How I Overcame Agnosia To Become “Mostly” Aware Today

In the world of brick and mortar business, it’s “Location. Location. Location.”

It’s not much different with severe mental illness, in particular, schizophrenia, except that it’s “Education. Education. Education.”

I am one of those geeks, that cares about my well-being, and who wants to be the best I can be.

That being said, I go through periods of time (i.e. years), that I don’t have the ability to work through my core symptoms.

Maybe I’m under/over medicated, maybe it’s the side effects, maybe it’s because I’m treatment resistant, or maybe it’s a combination of all the above!

Whatever your individual situation, your doctor and you know “you” best. So, I highly recommend seeking out (or continuing to seek out) opportunities to learn more about your condition with your doctor.

Wanting to be educated is generally how I have been for much of my adult life, and having mental illness hasn’t changed that.

If anything, for me, being ill makes me want to learn that much more. To again… be the best I can be!

Aside from blogging (and, all that that entails), what sorts of opportunities have you found yourself getting involved with, in order to raise your awareness of various aspects of your condition?

My Life’s A Mess

But, you know what?

I keep trying and doing my best.

My only concern is that it would be great to be more on-the-ball!

I feel sometimes I am going down the same dead-end paths.

What can I do though?

Aside from continuing to challenge myself, I don’t imagine much!

Do you feel as though you are making traction on your goals? Do you have a difficult time with consistency? What have you done to do better with being consistent?

More Transparency With My Condition

On some level, I am treatment resistant.

When I hear the tales of others being symptom free for a long time, in some cases, years… I am reminded that at least in my case, that is not the situation.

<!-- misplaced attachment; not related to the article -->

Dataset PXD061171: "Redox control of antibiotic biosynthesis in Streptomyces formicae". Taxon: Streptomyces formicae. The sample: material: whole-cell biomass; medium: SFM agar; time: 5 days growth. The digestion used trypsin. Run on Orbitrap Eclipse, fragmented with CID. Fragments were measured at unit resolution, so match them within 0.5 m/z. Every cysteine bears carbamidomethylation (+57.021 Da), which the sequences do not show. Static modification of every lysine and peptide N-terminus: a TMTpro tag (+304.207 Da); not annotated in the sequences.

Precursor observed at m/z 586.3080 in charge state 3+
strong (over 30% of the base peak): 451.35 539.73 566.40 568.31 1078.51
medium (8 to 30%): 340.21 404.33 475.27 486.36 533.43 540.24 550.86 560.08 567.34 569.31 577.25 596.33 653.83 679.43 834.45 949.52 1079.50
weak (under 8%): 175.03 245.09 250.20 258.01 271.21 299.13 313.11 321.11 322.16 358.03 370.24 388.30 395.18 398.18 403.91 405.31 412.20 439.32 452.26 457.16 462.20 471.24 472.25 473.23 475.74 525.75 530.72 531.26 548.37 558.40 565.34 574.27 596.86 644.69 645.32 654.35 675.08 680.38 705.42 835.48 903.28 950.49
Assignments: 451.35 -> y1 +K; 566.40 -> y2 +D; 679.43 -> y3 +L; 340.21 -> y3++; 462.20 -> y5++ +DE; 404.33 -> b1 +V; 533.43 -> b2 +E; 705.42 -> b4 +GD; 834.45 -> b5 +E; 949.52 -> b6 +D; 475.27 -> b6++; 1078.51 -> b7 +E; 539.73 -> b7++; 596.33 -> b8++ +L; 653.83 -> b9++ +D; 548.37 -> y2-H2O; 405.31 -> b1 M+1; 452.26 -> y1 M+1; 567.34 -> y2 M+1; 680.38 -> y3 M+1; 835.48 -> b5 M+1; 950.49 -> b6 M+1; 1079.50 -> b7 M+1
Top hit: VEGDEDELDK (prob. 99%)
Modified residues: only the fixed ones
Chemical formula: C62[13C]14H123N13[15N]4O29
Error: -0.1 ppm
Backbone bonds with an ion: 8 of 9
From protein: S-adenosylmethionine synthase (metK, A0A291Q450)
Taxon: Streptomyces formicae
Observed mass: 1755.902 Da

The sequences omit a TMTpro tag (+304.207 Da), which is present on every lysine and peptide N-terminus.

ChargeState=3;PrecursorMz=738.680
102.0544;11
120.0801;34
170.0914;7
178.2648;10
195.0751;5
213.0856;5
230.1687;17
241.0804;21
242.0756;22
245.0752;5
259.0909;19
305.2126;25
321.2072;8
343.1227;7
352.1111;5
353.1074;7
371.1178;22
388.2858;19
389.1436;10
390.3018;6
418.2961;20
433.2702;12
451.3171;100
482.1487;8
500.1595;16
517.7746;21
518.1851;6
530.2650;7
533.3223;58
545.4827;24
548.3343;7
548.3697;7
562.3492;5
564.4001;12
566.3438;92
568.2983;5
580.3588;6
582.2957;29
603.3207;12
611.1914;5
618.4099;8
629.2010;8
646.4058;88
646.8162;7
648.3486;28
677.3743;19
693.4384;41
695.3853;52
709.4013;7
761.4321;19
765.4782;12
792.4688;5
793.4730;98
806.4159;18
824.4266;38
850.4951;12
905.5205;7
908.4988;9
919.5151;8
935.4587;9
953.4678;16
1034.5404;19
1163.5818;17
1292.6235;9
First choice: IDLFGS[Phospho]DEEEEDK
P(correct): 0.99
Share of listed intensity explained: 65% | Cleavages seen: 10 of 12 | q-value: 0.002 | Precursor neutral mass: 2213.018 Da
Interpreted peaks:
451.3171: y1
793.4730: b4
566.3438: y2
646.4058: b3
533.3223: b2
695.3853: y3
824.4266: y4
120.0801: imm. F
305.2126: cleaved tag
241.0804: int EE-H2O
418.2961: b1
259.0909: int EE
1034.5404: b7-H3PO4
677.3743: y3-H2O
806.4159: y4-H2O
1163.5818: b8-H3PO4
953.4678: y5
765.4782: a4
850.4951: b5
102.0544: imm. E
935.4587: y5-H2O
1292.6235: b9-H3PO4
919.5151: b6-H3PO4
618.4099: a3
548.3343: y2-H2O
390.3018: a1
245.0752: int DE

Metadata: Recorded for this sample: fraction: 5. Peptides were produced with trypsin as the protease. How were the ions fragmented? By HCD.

It’s okay though, right?

I mean, we all have something to deal with.

It’s just difficult having any chronic condition—especially one that isn’t being treated with a high degree of relief.

I think, for me, I sometimes employ high expectations of the people, places, and things in my life.

Because I am not asymptomatic. I have a plethora of mental health nuances, so I just have to deal—as does anyone else.

And, that is what I do.

Is being treatment resistant your reality? What’s the next step for medical technology? And, how do you reconcile your chronic conditions with the notion that some people do go a very long time and do quite well with their so-called chronic illnesses?

How Do You Maintain Connection When You Have Mental Illness?

For me, I wasn’t able to maintain many relationships for the first several years of my illness.

And then, with time, I slowly began to “try.”

It is difficult having schizoaffective disorder without a doubt, and I am in my 24th year since my first psychotic break!

What that means is that I’ve had time to “figure” some things out, which has much to do with my engaging with my doctors.

But, every day (and I mean every day), I am symptomatic!

I am hoping to get on a medication that will augment my current regimen.

Will that happen?

I don’t know.

I may ultimately have to go to something stronger.

What I’ve learned is that I’m going to have good days and bad days.

But, as always, I try… and, take things one day at a time.

Have you learned to slow down to the point that you are now taking your fight with mental illness, one day at a time? What did that look like for you? How did you get to the one day at a time mentality?

Doing One’s Best And Being Symptomatic

I used to believe I was doing my best by holding my thoughts captive.

And, now I believe this philosophical approach is not so good for me.

But, how do you change the very thing that made you who you are?

In terms of my personality, I’ve always been “deep.”

From adolescence to present day, I’ve always been a “thinker.”

But, now I’m tired of “thinking…”

I’m just tired of mental illness to be straight!

I’m bothered by some of my behaviors, which I’ve began viewing as symptoms of the illness (rather than my being witty, intelligent, or clever).

During the half dozen or so times I was inpatient, I can recall a range of these behaviors:

From not talking to talking, from being polite to being belligerent.

Simple, yet revealing (at least to me)!

This was and is my illness. And, it’s still the pattern I’m involved in today (although I’m not belligerent anymore).